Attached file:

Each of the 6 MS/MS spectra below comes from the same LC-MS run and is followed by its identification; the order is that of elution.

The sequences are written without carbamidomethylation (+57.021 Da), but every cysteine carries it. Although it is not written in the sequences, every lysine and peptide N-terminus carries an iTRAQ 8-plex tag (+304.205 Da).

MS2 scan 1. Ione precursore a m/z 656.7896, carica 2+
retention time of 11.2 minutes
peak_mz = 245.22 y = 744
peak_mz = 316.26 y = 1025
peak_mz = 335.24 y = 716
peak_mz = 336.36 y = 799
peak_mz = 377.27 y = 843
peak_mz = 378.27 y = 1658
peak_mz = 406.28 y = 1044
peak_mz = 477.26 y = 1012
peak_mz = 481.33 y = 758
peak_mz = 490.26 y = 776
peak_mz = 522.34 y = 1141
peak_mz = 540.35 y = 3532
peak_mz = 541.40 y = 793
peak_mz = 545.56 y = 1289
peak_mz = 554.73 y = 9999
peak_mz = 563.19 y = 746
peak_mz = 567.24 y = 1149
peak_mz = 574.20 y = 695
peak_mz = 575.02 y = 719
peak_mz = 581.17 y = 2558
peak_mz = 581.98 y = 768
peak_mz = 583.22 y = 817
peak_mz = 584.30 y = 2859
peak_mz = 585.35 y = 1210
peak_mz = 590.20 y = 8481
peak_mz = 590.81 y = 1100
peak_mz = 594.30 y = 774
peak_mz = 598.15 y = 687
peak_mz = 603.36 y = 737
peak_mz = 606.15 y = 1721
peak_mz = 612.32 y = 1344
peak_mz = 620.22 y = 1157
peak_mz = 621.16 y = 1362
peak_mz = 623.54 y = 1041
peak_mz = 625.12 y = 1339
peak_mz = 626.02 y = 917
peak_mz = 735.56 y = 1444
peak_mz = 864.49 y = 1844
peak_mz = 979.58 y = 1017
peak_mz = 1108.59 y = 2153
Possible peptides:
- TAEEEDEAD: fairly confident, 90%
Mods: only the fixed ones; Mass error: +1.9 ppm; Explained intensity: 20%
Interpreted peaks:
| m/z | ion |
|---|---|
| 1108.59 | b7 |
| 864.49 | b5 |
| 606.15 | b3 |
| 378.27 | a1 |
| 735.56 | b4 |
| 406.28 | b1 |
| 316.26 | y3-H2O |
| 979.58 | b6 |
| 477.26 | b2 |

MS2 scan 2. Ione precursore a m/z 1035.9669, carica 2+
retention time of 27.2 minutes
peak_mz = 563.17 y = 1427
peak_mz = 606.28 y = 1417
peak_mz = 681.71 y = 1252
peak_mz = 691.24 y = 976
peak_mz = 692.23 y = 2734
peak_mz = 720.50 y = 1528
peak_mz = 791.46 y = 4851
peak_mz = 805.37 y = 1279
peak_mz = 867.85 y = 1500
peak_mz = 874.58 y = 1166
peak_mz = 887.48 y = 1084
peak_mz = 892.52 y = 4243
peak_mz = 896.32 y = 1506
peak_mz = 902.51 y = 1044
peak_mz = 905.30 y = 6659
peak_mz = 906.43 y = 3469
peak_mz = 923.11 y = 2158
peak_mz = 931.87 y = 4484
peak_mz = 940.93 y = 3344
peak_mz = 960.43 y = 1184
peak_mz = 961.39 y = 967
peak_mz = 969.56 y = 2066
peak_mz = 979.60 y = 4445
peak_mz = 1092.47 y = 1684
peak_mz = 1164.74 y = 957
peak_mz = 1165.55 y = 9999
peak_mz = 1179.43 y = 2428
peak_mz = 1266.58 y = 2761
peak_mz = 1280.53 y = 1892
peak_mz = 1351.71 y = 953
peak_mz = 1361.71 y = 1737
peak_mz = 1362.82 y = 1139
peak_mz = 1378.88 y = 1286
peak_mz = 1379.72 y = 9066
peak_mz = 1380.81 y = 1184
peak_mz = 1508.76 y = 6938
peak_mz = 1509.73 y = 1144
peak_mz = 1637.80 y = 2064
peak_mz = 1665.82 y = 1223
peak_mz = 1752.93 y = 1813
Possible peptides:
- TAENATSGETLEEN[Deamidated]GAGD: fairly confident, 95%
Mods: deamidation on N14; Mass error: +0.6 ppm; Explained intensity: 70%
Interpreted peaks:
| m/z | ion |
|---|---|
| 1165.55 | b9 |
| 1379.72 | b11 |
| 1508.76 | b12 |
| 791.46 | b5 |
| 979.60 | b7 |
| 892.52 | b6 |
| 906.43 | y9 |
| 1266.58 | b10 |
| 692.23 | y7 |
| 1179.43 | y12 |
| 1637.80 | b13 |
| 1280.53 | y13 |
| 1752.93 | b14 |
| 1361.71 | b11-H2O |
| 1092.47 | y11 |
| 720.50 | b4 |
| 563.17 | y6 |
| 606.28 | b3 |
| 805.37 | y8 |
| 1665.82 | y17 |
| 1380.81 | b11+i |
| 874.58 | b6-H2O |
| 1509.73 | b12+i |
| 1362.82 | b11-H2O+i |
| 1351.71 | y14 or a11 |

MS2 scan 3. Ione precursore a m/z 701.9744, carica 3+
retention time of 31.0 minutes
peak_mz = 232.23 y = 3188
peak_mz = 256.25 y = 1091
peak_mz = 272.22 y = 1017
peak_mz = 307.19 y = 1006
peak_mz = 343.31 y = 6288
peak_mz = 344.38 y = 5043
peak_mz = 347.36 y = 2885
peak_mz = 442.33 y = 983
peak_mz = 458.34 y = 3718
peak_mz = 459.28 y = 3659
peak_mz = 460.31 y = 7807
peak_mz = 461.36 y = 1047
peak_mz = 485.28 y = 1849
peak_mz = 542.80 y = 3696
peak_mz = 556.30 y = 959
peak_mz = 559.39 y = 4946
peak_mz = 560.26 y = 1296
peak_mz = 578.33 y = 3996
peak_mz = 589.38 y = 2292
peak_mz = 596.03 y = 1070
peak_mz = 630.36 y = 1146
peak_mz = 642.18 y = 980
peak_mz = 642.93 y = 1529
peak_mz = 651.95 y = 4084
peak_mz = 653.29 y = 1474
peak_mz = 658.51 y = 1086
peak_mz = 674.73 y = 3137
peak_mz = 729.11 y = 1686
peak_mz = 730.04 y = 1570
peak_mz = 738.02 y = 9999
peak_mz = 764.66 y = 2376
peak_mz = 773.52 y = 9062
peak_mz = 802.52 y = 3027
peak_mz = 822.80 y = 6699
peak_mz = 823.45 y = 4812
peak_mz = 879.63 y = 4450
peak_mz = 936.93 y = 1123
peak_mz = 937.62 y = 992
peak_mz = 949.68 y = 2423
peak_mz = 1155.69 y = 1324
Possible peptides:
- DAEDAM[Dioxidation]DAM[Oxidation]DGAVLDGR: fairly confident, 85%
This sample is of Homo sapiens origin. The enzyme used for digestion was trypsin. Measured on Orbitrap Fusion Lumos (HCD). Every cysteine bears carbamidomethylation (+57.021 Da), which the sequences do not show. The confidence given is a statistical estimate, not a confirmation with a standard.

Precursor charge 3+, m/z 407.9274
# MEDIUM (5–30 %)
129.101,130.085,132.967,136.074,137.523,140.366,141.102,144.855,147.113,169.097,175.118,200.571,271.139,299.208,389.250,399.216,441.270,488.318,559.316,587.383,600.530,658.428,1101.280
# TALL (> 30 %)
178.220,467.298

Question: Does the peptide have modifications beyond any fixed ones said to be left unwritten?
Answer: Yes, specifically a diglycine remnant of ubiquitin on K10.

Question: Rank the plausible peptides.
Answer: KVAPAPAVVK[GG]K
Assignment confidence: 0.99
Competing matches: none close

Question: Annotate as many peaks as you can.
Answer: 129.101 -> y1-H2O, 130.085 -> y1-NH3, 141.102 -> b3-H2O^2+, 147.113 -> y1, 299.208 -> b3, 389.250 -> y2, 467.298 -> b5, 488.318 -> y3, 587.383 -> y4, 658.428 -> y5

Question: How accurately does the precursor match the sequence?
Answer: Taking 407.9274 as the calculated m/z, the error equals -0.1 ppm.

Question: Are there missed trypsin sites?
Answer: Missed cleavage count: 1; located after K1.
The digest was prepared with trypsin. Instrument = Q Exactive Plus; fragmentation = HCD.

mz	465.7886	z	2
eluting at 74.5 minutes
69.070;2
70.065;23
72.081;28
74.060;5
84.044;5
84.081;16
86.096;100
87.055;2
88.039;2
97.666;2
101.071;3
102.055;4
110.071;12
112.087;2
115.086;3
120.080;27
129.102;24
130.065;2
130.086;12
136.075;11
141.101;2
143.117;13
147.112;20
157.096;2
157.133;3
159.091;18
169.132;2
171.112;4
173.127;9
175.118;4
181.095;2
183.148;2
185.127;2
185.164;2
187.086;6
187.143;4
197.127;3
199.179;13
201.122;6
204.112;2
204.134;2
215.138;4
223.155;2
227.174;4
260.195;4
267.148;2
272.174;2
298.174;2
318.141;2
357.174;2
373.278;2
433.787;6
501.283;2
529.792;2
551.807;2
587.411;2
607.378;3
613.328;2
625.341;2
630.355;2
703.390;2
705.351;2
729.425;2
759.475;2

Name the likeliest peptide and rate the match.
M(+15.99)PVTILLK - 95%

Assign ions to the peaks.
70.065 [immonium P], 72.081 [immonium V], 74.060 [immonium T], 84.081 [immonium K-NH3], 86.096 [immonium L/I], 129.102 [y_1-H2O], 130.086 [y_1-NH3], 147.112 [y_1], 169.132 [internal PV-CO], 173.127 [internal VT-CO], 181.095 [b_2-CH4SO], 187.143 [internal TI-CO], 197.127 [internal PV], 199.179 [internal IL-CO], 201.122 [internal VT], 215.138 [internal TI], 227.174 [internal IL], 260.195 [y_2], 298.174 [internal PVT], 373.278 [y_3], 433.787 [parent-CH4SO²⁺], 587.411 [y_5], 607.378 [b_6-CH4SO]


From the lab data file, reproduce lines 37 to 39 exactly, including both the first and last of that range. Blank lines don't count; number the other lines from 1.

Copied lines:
peak_mz = 621.16 y = 1362
peak_mz = 623.54 y = 1041
peak_mz = 625.12 y = 1339